- Triple Plus (A+++) on side two, Double Plus (A++) on side one, this is one of the best copies to ever hit the site
- The British Island originals are the only way to go, and this one just plain trounced most of the others we played
- Tubey Magical, rich, smooth, sweet – everything that we listen for in a great record is on display for everyone to hear
- Allmusic: “Ferry and company, plus various brass and string sections, turn on the showiness enough to make it all fun.”
Both sides of this record are just as rich and relaxed as you would expect. The balance is correct, which means the top is there as well as the bottom, with good vocal presence throughout.
Rich, smooth, sweet, full of ambience, dead-on correct tonality — everything that we listen for in a great record is here. You could certainly demonstrate your stereo with a record this good, even one that’s not nearly this good, because this one is superb.
But what you would really be demonstrating is music that the listener probably hasn’t heard, and that’s the best reason to demonstrate a stereo.
Both sides are blessed with the kind of early ’70’s Tubey Magical Analog Sound that’s been lost to the world of recorded music for decades — decades I tell you!
Nobody can manage to get a recording to sound like this anymore and it seems as if no one can even remaster a recording like this anymore, if our direct experience with scores of such albums counts as any sort of evidence.
Anyone who digs Roxy Music or Bowie’s Pin-Ups is going to find a lot to like here.
Speaking of Roxy Music
Outside of their first release (1972), there is simply no Roxy album that is as well-recorded as the first three Ferry solo projects: These Foolish Things (1973); Another Time, Another Place (1974) and Let’s Stick Together (1976).
They are the very definition of rich, smooth, Tubey Magical, natural sound. They also tend to have lots and lots of bass — thanks, we assume, to engineer John Punter (with Rhett Davies assisting) — and we love that sound!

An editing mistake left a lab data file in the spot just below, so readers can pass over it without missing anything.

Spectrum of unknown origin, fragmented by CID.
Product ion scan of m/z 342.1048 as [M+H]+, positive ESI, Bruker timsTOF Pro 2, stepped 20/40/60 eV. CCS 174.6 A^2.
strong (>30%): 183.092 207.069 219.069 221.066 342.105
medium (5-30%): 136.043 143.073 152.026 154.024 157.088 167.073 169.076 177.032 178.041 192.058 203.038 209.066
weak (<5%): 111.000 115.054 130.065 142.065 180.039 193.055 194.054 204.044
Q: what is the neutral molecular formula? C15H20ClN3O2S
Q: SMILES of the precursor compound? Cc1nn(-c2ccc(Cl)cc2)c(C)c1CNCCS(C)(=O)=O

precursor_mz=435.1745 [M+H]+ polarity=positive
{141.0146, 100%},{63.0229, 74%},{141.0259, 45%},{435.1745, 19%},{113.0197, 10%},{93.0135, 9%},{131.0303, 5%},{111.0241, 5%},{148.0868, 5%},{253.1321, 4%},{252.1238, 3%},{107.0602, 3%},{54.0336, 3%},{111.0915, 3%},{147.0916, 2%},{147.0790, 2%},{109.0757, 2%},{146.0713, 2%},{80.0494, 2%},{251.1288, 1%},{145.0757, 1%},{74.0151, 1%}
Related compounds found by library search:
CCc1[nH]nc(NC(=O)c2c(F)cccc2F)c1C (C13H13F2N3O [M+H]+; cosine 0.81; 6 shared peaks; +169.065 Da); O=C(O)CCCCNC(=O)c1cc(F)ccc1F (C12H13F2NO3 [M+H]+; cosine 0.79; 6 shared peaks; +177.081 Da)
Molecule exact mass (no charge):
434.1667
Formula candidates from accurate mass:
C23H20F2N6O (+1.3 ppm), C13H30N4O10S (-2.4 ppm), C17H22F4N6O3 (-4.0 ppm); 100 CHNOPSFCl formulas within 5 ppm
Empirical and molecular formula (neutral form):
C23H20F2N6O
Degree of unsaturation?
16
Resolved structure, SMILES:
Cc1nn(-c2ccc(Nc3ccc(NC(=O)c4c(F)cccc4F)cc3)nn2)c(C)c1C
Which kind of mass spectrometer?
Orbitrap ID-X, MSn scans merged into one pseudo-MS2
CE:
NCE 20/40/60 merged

What the best sides of this 70’s Glam Rock album have to offer is not hard to hear:
- The biggest, most immediate staging in the largest acoustic space
- The most Tubey Magic, without which you have almost nothing. CDs give you clean and clear. Only the best vintage vinyl pressings offer the kind of Tubey Magic that was on the tapes in 1974
- Tight, note-like, rich, full-bodied bass, with the correct amount of weight down low
- Natural tonality in the midrange — with all the instruments (and effects!) having the correct timbre
- Transparency and resolution, critical to hearing into the three-dimensional studio space
No doubt there’s more but we hope that should do for now. Playing the record is, of course, the only way to hear all of the above.
The “In” Crowd
Smoke Gets in Your Eyes
Walk a Mile in My Shoes
Funny How Time Slips Away
You Are My Sunshine
(What A) Wonderful World
It Ain’t Me Babe
Help Me Make It Through the Night
Another Time, Another Place
The album as a whole feels a touch more formal than its predecessor, but Ferry and company, plus various brass and string sections, turn on the showiness enough to make it all fun.